Manchester is one of Jamaica’s south central parishes. It’s often said that the north coast in Jamaica is for the tourists, while the south coast is for the locals. Of course, no parish is out of bounds for tourists, but it’s just that tourists seldom visit our quiet south coast when it’s more exciting up north. Manchester was formed in 1814 and is named for the Governor of Jamaica at that time. Manchester is primarily mountainous. Over 90% of Manchester’s surface is limestone which gives it an abundance of cockpits, sinkholes, caves and underground passages. That’s why most of the parish’s rivers run underground but form delightful swimming holes during the wet season. The longest and deepest caves in Jamaica are found in Manchester, namely the Gourie Cave near Christiana and the Smokey Hole Cave in Cross Keys. Manchester has large bauxite deposits, the raw material for aluminium production. Important crops in the parish are coffee, potatoes and citrus. Ortanique, a cross between the orange and tangerine, was developed here in Manchester, Jamaica.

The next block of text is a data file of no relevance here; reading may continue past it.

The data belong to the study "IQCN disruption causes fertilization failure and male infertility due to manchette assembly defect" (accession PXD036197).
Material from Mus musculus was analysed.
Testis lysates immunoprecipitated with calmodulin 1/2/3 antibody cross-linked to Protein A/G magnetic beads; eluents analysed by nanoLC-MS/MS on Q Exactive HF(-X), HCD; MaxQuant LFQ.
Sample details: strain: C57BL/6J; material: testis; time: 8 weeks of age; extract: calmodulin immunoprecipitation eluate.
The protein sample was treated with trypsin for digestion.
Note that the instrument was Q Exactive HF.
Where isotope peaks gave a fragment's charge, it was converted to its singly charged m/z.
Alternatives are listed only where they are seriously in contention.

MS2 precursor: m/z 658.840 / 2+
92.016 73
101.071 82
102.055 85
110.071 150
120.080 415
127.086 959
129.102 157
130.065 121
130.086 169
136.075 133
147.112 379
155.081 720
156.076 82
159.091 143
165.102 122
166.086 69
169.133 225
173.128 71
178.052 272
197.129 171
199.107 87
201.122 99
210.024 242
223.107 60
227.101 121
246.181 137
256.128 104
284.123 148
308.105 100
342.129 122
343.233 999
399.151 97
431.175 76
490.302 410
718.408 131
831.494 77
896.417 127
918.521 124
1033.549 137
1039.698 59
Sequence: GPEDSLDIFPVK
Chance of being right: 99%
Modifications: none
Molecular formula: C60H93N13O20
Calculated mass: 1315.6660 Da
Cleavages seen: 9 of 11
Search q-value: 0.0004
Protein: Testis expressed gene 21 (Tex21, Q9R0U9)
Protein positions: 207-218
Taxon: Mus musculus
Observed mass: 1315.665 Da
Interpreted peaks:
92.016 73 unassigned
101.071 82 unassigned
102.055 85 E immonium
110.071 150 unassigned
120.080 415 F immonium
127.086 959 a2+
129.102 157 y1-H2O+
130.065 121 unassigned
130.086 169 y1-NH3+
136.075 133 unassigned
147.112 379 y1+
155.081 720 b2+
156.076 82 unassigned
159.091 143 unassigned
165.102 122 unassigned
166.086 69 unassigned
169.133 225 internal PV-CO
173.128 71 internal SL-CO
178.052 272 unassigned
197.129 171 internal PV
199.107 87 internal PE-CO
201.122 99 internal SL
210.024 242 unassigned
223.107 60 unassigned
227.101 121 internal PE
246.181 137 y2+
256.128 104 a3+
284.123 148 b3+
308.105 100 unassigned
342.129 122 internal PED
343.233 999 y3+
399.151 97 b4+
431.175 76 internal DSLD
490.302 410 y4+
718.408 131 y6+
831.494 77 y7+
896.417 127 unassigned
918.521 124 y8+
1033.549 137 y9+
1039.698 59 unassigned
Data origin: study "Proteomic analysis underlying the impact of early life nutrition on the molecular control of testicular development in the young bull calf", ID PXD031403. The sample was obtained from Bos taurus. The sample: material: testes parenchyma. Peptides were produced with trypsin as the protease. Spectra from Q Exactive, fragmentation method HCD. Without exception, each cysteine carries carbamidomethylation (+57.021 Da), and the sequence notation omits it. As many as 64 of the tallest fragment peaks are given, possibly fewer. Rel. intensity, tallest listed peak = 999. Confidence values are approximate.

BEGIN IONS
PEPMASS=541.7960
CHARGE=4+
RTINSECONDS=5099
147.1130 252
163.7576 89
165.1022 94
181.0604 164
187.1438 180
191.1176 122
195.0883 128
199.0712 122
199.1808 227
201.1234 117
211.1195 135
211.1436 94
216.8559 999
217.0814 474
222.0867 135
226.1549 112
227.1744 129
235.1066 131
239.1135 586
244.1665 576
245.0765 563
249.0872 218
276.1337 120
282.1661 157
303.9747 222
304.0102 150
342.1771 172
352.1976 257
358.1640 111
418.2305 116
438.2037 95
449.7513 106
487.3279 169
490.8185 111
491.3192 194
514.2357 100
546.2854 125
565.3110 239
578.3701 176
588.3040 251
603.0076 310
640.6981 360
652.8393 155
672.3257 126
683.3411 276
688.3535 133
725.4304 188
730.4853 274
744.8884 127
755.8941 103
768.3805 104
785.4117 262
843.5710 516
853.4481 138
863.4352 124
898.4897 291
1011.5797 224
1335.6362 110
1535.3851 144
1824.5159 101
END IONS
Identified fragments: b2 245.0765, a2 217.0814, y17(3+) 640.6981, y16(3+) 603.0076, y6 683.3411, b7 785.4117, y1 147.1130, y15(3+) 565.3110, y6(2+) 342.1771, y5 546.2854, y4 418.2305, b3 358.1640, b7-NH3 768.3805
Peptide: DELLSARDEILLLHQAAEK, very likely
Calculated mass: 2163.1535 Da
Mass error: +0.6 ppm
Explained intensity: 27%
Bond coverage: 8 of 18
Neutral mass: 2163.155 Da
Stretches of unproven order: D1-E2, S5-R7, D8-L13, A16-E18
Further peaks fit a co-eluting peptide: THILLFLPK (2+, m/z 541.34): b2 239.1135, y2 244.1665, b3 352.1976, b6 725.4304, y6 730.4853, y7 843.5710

Manchester was my home for two years, so I’m quite fond of the parish. I’m grateful for its doctors, nurses, allied HCWs and the patients which shaped my early career. I miss the clinics of south Manchester and its generous residents who made sure I was never short of ground provisions, spices and fruits. Mandeville, the capital of Manchester, is located at 2,000 feet above sea level. Temperatures fall to as low as 12.7 °C (55 °F) in December and January, which is very cool for a tropical island. The parish experiences hailstorms and gets misty after heavy rainfall, even in the peak of summer. There aren’t a lot of things to do in Manchester, but there are a few destinations. Here are 16 photos which celebrate the beauty of Manchester.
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16 Photos of Manchester, the Cool Breeze Parish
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‘Til next time.